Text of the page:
In the preface to the Covenant Service in the Methodist Worship Book, the following important words are to be found: ‘The covenant is not just a one-to-one transaction between individuals and God, but the act of the whole faith community. The prayers of intercession which follow emphasise our unity with all humanity.’

The day that I preached at the Covenant Service this year was the same day on which three million French citizens took to the streets to proclaim their solidarity and their unity following the horrific terrorist attacks in Paris just a few days earlier.

The murder of seventeen individuals, ten members of staff at the offices of the satirical magazine Charlie Hebdo, three police-officers (one a Muslim), and four members of the Jewish community – represent the most blatant and barbaric attack on liberté: one of the founding ideals of the French Republic, and a core value of Western democracies.

Was Charlie Hebdo wise to publish cartoons that were offensive to Muslim sensibilities? Probably not: but the role of a satirical magazine is not to be wise, or cautious, or polite. It is to be honest, to challenge, to provoke, and to hold up a mirror to society – for, in George Orwell’s words, ‘If liberty means anything at all, it means the right to tell people what they do not want to hear.’

As the crowds gathered on the streets of Paris, there were many moving images which provided a powerful counter-point to the bloodshed and mayhem of few days before. At the most fundamental level, there was the sheer size of the mass of people; and the sight of many other flags been waved besides the French tricolour, reinforcing that sense that the whole world was united in revulsion and rejection of the terrorists.

Then there were the leaders of so many countries, marching together arm in arm – and the spectacle of Francois Hollande and Angela Merkel, side by side, doing what their warring predecessors were incapable of doing a hundred years ago was yet another poignant reminder of just how far Europe has progressed, after the destructive conflicts of the twentieth century.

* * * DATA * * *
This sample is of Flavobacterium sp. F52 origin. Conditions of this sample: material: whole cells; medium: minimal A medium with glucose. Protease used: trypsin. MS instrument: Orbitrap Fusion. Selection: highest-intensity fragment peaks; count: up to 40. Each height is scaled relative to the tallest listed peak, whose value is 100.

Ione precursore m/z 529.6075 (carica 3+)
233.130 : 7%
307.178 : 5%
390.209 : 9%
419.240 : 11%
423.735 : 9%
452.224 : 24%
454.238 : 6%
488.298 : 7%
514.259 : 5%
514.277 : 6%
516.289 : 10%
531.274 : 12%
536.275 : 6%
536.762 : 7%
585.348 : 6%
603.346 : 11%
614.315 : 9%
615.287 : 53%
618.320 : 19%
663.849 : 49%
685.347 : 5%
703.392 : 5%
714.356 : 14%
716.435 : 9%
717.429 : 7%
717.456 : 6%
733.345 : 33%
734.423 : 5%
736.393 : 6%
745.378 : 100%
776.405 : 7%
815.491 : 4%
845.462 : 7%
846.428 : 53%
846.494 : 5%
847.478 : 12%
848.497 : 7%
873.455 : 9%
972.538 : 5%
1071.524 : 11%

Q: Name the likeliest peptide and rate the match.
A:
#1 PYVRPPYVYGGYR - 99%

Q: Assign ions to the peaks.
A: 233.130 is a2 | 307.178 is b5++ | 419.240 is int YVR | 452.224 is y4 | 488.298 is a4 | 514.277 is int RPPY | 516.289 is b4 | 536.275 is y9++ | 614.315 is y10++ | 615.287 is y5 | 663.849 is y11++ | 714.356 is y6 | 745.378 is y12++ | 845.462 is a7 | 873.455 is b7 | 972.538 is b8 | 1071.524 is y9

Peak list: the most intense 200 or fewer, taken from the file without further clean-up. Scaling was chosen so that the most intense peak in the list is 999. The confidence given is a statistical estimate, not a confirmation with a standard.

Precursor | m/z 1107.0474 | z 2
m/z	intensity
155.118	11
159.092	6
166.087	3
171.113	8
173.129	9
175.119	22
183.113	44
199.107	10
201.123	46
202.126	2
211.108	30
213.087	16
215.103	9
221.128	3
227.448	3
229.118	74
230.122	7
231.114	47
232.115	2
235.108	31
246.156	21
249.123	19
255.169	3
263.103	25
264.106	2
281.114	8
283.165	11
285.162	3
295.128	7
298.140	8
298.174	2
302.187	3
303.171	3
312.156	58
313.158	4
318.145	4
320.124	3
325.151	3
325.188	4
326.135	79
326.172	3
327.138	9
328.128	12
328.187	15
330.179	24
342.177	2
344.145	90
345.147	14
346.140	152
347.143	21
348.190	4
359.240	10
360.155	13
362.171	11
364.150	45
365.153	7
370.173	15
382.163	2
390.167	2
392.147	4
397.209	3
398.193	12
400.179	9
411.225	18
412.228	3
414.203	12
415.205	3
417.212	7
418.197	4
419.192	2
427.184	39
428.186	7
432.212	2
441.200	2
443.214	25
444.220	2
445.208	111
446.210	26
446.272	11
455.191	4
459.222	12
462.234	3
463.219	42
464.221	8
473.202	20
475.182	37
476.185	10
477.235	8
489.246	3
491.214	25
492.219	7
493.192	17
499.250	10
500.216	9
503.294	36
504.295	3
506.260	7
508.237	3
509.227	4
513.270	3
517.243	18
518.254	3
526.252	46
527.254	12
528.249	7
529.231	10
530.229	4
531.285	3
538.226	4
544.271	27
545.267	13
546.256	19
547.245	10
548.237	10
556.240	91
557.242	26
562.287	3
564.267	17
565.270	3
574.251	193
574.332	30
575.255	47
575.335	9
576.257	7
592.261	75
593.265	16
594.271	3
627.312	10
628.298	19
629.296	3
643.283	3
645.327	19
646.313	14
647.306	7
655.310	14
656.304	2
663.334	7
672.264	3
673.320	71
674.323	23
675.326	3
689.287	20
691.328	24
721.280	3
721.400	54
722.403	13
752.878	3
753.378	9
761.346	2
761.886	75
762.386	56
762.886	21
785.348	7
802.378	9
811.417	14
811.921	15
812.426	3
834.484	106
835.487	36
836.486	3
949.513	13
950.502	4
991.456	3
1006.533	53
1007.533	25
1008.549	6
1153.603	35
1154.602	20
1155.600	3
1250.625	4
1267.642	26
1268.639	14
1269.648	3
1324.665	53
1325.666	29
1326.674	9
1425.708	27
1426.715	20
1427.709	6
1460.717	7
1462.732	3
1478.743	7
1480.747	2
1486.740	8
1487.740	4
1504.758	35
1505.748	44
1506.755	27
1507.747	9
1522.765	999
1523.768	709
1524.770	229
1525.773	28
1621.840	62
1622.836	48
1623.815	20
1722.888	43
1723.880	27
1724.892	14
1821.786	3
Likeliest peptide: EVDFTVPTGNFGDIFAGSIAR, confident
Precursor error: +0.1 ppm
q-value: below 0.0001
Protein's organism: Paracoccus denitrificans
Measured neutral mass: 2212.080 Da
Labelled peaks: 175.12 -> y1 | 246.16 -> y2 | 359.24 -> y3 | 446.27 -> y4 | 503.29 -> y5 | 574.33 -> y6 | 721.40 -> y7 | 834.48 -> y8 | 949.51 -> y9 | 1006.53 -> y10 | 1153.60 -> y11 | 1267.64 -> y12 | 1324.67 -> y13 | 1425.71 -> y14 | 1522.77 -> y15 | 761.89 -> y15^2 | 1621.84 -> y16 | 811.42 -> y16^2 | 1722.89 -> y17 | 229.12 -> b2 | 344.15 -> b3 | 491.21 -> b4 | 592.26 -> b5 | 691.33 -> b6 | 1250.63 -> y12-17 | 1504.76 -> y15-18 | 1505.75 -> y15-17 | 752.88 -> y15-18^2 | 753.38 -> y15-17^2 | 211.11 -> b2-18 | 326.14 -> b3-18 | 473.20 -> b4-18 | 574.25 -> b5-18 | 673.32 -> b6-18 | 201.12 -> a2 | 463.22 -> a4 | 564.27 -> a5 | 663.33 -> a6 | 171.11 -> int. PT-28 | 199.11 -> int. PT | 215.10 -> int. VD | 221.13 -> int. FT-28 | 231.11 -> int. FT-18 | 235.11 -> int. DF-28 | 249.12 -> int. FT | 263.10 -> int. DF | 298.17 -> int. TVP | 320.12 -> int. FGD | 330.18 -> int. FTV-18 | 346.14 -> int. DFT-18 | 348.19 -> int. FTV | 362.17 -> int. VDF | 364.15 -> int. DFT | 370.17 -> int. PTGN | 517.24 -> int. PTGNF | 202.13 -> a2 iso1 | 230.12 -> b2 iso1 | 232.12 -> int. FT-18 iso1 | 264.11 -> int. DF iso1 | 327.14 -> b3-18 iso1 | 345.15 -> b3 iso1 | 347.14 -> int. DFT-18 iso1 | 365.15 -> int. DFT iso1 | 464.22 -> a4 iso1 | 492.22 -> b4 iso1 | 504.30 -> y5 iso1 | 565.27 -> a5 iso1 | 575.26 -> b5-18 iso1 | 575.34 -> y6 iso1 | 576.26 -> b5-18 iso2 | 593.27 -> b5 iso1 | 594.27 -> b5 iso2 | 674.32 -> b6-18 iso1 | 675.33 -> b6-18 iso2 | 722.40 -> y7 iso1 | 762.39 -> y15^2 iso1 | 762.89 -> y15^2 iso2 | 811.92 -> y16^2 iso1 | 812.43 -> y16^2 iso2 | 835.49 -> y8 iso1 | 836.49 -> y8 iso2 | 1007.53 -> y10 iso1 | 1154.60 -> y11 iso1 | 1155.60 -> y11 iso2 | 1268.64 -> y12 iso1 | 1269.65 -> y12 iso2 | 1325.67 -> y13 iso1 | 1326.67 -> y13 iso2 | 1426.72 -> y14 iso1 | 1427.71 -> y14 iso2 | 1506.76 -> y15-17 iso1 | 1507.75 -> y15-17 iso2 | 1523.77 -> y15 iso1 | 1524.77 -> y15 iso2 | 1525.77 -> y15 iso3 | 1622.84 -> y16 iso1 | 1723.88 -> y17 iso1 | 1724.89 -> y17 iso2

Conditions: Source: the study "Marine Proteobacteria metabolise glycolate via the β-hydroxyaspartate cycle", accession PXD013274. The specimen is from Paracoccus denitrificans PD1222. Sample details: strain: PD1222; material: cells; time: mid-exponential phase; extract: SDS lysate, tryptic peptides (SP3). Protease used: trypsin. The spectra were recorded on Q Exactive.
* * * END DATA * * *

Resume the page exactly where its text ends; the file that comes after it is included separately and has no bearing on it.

But, for me, the most moving sight of all was the families of the fallen victims of terror, united in their grief, gathered together at the front of the march. Jews, Muslims, secularists and, I imagine, at least some with Christian faith: each bearing a profoundly personal loss, yet each shouldering the burden of those losses with one another, and with the whole nation – regardless of creed or conviction.

For a moment, all taking part in that march, and all of us watching at home, were able to say, without sounding trite or banal, Je suis Charlie. And few days later, the new edition of the magazine (with its highest-ever print-run), was quite unapologetic in depicting a tearful prophet Mohammed on the front cover, proclaiming himself a Charlie too.

Whether Muslims are right to be offended by such a depiction of Mohammed is not something on which I, as a non-Muslim, feel at all qualified to offer a view. Very many will be deeply offended: but perhaps not all. But should Christians be offended if Jesus were to be depicted in a cartoon saying ‘Je suis Charlie?’ I would say categorically not. For Christians, the message of the Incarnation is that God chose to become one of us, to laugh with us, to weep with us – to become, in other words, a right Charlie.

Many tears have been shed in France over the past few weeks. But after the rain, the promise of sunshine remains. The rainbow that God laid aside will appear again – the promise that God makes in his covenant relationship with the whole human race. No matter how often we break our covenant with God, he never breaks it with us. Remember that, next time you see the rainbow.